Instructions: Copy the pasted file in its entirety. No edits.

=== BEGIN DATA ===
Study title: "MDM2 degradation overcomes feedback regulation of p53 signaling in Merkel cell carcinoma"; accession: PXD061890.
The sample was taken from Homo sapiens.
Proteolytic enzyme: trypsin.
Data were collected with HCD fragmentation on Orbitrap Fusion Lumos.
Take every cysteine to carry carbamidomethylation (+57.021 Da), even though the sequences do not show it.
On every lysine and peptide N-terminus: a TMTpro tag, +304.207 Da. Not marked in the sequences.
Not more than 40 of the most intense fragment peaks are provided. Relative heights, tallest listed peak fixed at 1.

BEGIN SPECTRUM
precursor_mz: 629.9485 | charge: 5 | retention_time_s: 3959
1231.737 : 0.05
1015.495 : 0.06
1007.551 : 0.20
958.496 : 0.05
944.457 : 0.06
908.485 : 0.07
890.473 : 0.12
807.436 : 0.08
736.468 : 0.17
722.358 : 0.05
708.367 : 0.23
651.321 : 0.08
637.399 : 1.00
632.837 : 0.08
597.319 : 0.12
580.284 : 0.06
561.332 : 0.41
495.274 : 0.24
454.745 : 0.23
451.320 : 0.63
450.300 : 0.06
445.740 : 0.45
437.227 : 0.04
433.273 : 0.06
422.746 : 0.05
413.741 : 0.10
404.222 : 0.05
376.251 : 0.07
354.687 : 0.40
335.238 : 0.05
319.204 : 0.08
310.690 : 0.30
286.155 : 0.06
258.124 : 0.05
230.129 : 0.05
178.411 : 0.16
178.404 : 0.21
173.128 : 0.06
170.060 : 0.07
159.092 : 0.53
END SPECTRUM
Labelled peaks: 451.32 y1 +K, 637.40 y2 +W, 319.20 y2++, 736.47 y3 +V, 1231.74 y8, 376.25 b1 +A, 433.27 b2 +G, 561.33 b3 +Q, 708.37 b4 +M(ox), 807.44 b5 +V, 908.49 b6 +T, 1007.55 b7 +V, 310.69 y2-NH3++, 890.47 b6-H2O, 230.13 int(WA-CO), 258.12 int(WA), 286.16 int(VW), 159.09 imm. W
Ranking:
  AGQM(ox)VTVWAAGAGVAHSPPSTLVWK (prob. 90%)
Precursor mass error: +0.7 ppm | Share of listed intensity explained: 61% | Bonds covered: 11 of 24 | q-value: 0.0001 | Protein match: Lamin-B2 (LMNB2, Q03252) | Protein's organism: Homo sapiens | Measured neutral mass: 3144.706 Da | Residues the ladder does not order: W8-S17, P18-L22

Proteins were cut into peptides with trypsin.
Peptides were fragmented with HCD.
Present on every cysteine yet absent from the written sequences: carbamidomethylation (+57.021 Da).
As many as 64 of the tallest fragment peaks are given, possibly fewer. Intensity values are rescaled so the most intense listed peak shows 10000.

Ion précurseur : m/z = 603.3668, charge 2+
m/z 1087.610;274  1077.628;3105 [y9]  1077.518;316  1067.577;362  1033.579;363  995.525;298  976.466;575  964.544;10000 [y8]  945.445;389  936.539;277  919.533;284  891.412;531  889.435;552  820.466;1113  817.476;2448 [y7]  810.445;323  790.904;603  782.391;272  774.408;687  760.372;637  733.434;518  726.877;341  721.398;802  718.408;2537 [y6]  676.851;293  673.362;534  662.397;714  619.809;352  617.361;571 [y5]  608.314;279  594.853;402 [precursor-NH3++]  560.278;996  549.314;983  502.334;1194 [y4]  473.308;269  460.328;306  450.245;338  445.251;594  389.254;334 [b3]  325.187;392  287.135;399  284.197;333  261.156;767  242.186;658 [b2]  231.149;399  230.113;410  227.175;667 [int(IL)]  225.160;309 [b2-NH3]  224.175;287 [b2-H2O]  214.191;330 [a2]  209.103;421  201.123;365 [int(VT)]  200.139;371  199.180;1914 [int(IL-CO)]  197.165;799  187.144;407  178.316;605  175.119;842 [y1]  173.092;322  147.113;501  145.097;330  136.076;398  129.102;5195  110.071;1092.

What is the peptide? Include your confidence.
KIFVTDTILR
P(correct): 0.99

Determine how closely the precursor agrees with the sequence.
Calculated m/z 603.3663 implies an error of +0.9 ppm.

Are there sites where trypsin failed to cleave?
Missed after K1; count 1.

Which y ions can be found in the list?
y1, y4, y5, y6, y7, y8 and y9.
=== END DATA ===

Study title: "MDM2 degradation overcomes feedback regulation of p53 signaling in Merkel cell carcinoma"; accession: PXD061890.
The sample was taken from Homo sapiens.
Proteolytic enzyme: trypsin.
Data were collected with HCD fragmentation on Orbitrap Fusion Lumos.
Take every cysteine to carry carbamidomethylation (+57.021 Da), even though the sequences do not show it.
On every lysine and peptide N-terminus: a TMTpro tag, +304.207 Da. Not marked in the sequences.
Not more than 40 of the most intense fragment peaks are provided. Relative heights, tallest listed peak fixed at 1.

BEGIN SPECTRUM
precursor_mz: 629.9485 | charge: 5 | retention_time_s: 3959
1231.737 : 0.05
1015.495 : 0.06
1007.551 : 0.20
958.496 : 0.05
944.457 : 0.06
908.485 : 0.07
890.473 : 0.12
807.436 : 0.08
736.468 : 0.17
722.358 : 0.05
708.367 : 0.23
651.321 : 0.08
637.399 : 1.00
632.837 : 0.08
597.319 : 0.12
580.284 : 0.06
561.332 : 0.41
495.274 : 0.24
454.745 : 0.23
451.320 : 0.63
450.300 : 0.06
445.740 : 0.45
437.227 : 0.04
433.273 : 0.06
422.746 : 0.05
413.741 : 0.10
404.222 : 0.05
376.251 : 0.07
354.687 : 0.40
335.238 : 0.05
319.204 : 0.08
310.690 : 0.30
286.155 : 0.06
258.124 : 0.05
230.129 : 0.05
178.411 : 0.16
178.404 : 0.21
173.128 : 0.06
170.060 : 0.07
159.092 : 0.53
END SPECTRUM
Labelled peaks: 451.32 y1 +K, 637.40 y2 +W, 319.20 y2++, 736.47 y3 +V, 1231.74 y8, 376.25 b1 +A, 433.27 b2 +G, 561.33 b3 +Q, 708.37 b4 +M(ox), 807.44 b5 +V, 908.49 b6 +T, 1007.55 b7 +V, 310.69 y2-NH3++, 890.47 b6-H2O, 230.13 int(WA-CO), 258.12 int(WA), 286.16 int(VW), 159.09 imm. W
Ranking:
  AGQM(ox)VTVWAAGAGVAHSPPSTLVWK (prob. 90%)
Precursor mass error: +0.7 ppm | Share of listed intensity explained: 61% | Bonds covered: 11 of 24 | q-value: 0.0001 | Protein match: Lamin-B2 (LMNB2, Q03252) | Protein's organism: Homo sapiens | Measured neutral mass: 3144.706 Da | Residues the ladder does not order: W8-S17, P18-L22

Proteins were cut into peptides with trypsin.
Peptides were fragmented with HCD.
Present on every cysteine yet absent from the written sequences: carbamidomethylation (+57.021 Da).
As many as 64 of the tallest fragment peaks are given, possibly fewer. Intensity values are rescaled so the most intense listed peak shows 10000.

Ion précurseur : m/z = 603.3668, charge 2+
m/z 1087.610;274  1077.628;3105 [y9]  1077.518;316  1067.577;362  1033.579;363  995.525;298  976.466;575  964.544;10000 [y8]  945.445;389  936.539;277  919.533;284  891.412;531  889.435;552  820.466;1113  817.476;2448 [y7]  810.445;323  790.904;603  782.391;272  774.408;687  760.372;637  733.434;518  726.877;341  721.398;802  718.408;2537 [y6]  676.851;293  673.362;534  662.397;714  619.809;352  617.361;571 [y5]  608.314;279  594.853;402 [precursor-NH3++]  560.278;996  549.314;983  502.334;1194 [y4]  473.308;269  460.328;306  450.245;338  445.251;594  389.254;334 [b3]  325.187;392  287.135;399  284.197;333  261.156;767  242.186;658 [b2]  231.149;399  230.113;410  227.175;667 [int(IL)]  225.160;309 [b2-NH3]  224.175;287 [b2-H2O]  214.191;330 [a2]  209.103;421  201.123;365 [int(VT)]  200.139;371  199.180;1914 [int(IL-CO)]  197.165;799  187.144;407  178.316;605  175.119;842 [y1]  173.092;322  147.113;501  145.097;330  136.076;398  129.102;5195  110.071;1092.

What is the peptide? Include your confidence.
KIFVTDTILR
P(correct): 0.99

Determine how closely the precursor agrees with the sequence.
Calculated m/z 603.3663 implies an error of +0.9 ppm.

Are there sites where trypsin failed to cleave?
Missed after K1; count 1.

Which y ions can be found in the list?
y1, y4, y5, y6, y7, y8 and y9.